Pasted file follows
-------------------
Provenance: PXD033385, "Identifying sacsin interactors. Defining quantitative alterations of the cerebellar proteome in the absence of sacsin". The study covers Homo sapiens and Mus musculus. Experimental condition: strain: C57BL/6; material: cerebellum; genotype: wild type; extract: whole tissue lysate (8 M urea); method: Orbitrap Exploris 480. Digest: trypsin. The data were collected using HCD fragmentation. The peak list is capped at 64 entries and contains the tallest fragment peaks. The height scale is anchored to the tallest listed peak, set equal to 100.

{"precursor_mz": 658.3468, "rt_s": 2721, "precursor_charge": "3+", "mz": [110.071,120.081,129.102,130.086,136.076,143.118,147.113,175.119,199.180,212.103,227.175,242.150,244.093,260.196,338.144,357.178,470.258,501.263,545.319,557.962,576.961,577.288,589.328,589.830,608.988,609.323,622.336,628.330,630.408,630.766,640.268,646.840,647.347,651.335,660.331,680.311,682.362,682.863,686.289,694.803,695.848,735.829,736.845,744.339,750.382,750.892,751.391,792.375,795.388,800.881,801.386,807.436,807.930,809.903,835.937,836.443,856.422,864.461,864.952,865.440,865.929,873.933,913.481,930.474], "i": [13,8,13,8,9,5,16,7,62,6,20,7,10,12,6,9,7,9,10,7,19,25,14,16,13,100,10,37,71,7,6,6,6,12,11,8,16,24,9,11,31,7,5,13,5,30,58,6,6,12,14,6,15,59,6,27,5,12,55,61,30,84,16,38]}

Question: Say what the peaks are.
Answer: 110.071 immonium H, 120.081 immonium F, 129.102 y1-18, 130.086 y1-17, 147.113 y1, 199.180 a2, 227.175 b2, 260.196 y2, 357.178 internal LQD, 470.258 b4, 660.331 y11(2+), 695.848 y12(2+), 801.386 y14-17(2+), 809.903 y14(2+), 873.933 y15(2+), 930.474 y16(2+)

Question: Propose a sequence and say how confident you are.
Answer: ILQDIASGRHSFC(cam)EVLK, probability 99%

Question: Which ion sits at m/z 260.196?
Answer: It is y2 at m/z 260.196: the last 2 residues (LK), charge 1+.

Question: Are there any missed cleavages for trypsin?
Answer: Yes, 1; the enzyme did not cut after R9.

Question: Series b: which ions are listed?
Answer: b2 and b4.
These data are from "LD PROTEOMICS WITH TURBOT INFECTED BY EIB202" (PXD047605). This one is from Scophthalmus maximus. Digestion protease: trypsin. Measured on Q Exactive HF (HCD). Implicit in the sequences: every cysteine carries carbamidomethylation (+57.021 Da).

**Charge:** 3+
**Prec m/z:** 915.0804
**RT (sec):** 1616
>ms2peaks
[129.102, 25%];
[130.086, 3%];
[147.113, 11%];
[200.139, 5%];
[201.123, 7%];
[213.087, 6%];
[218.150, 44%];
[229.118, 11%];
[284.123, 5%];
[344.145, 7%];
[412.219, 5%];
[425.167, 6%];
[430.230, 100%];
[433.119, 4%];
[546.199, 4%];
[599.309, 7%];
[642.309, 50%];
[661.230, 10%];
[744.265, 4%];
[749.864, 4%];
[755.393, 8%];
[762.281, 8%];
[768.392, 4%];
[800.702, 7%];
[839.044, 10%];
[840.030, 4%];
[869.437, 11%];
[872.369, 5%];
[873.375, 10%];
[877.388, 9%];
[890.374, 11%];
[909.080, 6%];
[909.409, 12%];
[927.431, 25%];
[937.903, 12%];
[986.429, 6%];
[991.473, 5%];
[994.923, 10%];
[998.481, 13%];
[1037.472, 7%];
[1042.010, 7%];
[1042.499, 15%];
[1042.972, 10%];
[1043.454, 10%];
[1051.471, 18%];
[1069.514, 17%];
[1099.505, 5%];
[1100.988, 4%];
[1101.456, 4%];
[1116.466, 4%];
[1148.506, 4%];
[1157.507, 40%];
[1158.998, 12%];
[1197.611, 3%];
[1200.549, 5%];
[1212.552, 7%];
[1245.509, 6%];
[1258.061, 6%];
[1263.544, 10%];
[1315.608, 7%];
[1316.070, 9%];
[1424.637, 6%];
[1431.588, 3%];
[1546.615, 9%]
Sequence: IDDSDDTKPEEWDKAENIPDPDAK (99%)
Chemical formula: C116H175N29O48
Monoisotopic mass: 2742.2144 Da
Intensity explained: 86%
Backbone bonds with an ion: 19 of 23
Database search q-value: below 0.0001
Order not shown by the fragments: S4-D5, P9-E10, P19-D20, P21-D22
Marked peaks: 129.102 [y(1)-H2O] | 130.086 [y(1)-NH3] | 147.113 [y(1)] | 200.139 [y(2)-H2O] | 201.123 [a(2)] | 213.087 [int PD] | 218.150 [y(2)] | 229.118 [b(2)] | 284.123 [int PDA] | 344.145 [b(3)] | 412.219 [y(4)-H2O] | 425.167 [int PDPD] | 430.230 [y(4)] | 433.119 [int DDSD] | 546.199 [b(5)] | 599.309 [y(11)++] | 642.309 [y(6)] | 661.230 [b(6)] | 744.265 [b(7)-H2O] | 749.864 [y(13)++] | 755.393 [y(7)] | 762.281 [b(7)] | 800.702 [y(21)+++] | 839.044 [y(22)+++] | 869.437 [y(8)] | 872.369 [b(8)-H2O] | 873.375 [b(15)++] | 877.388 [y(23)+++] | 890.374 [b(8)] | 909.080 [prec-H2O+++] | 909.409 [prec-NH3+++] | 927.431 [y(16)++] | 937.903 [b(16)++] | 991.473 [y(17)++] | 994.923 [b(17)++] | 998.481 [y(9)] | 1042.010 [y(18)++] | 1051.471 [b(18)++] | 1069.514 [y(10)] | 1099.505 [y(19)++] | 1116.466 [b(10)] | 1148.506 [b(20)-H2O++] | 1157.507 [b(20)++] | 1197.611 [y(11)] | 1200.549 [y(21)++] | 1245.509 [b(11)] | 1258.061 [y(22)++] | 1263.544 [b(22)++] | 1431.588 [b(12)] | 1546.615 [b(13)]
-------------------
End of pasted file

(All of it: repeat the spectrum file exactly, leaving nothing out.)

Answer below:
Provenance: PXD033385, "Identifying sacsin interactors. Defining quantitative alterations of the cerebellar proteome in the absence of sacsin". The study covers Homo sapiens and Mus musculus. Experimental condition: strain: C57BL/6; material: cerebellum; genotype: wild type; extract: whole tissue lysate (8 M urea); method: Orbitrap Exploris 480. Digest: trypsin. The data were collected using HCD fragmentation. The peak list is capped at 64 entries and contains the tallest fragment peaks. The height scale is anchored to the tallest listed peak, set equal to 100.

{"precursor_mz": 658.3468, "rt_s": 2721, "precursor_charge": "3+", "mz": [110.071,120.081,129.102,130.086,136.076,143.118,147.113,175.119,199.180,212.103,227.175,242.150,244.093,260.196,338.144,357.178,470.258,501.263,545.319,557.962,576.961,577.288,589.328,589.830,608.988,609.323,622.336,628.330,630.408,630.766,640.268,646.840,647.347,651.335,660.331,680.311,682.362,682.863,686.289,694.803,695.848,735.829,736.845,744.339,750.382,750.892,751.391,792.375,795.388,800.881,801.386,807.436,807.930,809.903,835.937,836.443,856.422,864.461,864.952,865.440,865.929,873.933,913.481,930.474], "i": [13,8,13,8,9,5,16,7,62,6,20,7,10,12,6,9,7,9,10,7,19,25,14,16,13,100,10,37,71,7,6,6,6,12,11,8,16,24,9,11,31,7,5,13,5,30,58,6,6,12,14,6,15,59,6,27,5,12,55,61,30,84,16,38]}

Question: Say what the peaks are.
Answer: 110.071 immonium H, 120.081 immonium F, 129.102 y1-18, 130.086 y1-17, 147.113 y1, 199.180 a2, 227.175 b2, 260.196 y2, 357.178 internal LQD, 470.258 b4, 660.331 y11(2+), 695.848 y12(2+), 801.386 y14-17(2+), 809.903 y14(2+), 873.933 y15(2+), 930.474 y16(2+)

Question: Propose a sequence and say how confident you are.
Answer: ILQDIASGRHSFC(cam)EVLK, probability 99%

Question: Which ion sits at m/z 260.196?
Answer: It is y2 at m/z 260.196: the last 2 residues (LK), charge 1+.

Question: Are there any missed cleavages for trypsin?
Answer: Yes, 1; the enzyme did not cut after R9.

Question: Series b: which ions are listed?
Answer: b2 and b4.
These data are from "LD PROTEOMICS WITH TURBOT INFECTED BY EIB202" (PXD047605). This one is from Scophthalmus maximus. Digestion protease: trypsin. Measured on Q Exactive HF (HCD). Implicit in the sequences: every cysteine carries carbamidomethylation (+57.021 Da).

**Charge:** 3+
**Prec m/z:** 915.0804
**RT (sec):** 1616
>ms2peaks
[129.102, 25%];
[130.086, 3%];
[147.113, 11%];
[200.139, 5%];
[201.123, 7%];
[213.087, 6%];
[218.150, 44%];
[229.118, 11%];
[284.123, 5%];
[344.145, 7%];
[412.219, 5%];
[425.167, 6%];
[430.230, 100%];
[433.119, 4%];
[546.199, 4%];
[599.309, 7%];
[642.309, 50%];
[661.230, 10%];
[744.265, 4%];
[749.864, 4%];
[755.393, 8%];
[762.281, 8%];
[768.392, 4%];
[800.702, 7%];
[839.044, 10%];
[840.030, 4%];
[869.437, 11%];
[872.369, 5%];
[873.375, 10%];
[877.388, 9%];
[890.374, 11%];
[909.080, 6%];
[909.409, 12%];
[927.431, 25%];
[937.903, 12%];
[986.429, 6%];
[991.473, 5%];
[994.923, 10%];
[998.481, 13%];
[1037.472, 7%];
[1042.010, 7%];
[1042.499, 15%];
[1042.972, 10%];
[1043.454, 10%];
[1051.471, 18%];
[1069.514, 17%];
[1099.505, 5%];
[1100.988, 4%];
[1101.456, 4%];
[1116.466, 4%];
[1148.506, 4%];
[1157.507, 40%];
[1158.998, 12%];
[1197.611, 3%];
[1200.549, 5%];
[1212.552, 7%];
[1245.509, 6%];
[1258.061, 6%];
[1263.544, 10%];
[1315.608, 7%];
[1316.070, 9%];
[1424.637, 6%];
[1431.588, 3%];
[1546.615, 9%]
Sequence: IDDSDDTKPEEWDKAENIPDPDAK (99%)
Chemical formula: C116H175N29O48
Monoisotopic mass: 2742.2144 Da
Intensity explained: 86%
Backbone bonds with an ion: 19 of 23
Database search q-value: below 0.0001
Order not shown by the fragments: S4-D5, P9-E10, P19-D20, P21-D22
Marked peaks: 129.102 [y(1)-H2O] | 130.086 [y(1)-NH3] | 147.113 [y(1)] | 200.139 [y(2)-H2O] | 201.123 [a(2)] | 213.087 [int PD] | 218.150 [y(2)] | 229.118 [b(2)] | 284.123 [int PDA] | 344.145 [b(3)] | 412.219 [y(4)-H2O] | 425.167 [int PDPD] | 430.230 [y(4)] | 433.119 [int DDSD] | 546.199 [b(5)] | 599.309 [y(11)++] | 642.309 [y(6)] | 661.230 [b(6)] | 744.265 [b(7)-H2O] | 749.864 [y(13)++] | 755.393 [y(7)] | 762.281 [b(7)] | 800.702 [y(21)+++] | 839.044 [y(22)+++] | 869.437 [y(8)] | 872.369 [b(8)-H2O] | 873.375 [b(15)++] | 877.388 [y(23)+++] | 890.374 [b(8)] | 909.080 [prec-H2O+++] | 909.409 [prec-NH3+++] | 927.431 [y(16)++] | 937.903 [b(16)++] | 991.473 [y(17)++] | 994.923 [b(17)++] | 998.481 [y(9)] | 1042.010 [y(18)++] | 1051.471 [b(18)++] | 1069.514 [y(10)] | 1099.505 [y(19)++] | 1116.466 [b(10)] | 1148.506 [b(20)-H2O++] | 1157.507 [b(20)++] | 1197.611 [y(11)] | 1200.549 [y(21)++] | 1245.509 [b(11)] | 1258.061 [y(22)++] | 1263.544 [b(22)++] | 1431.588 [b(12)] | 1546.615 [b(13)]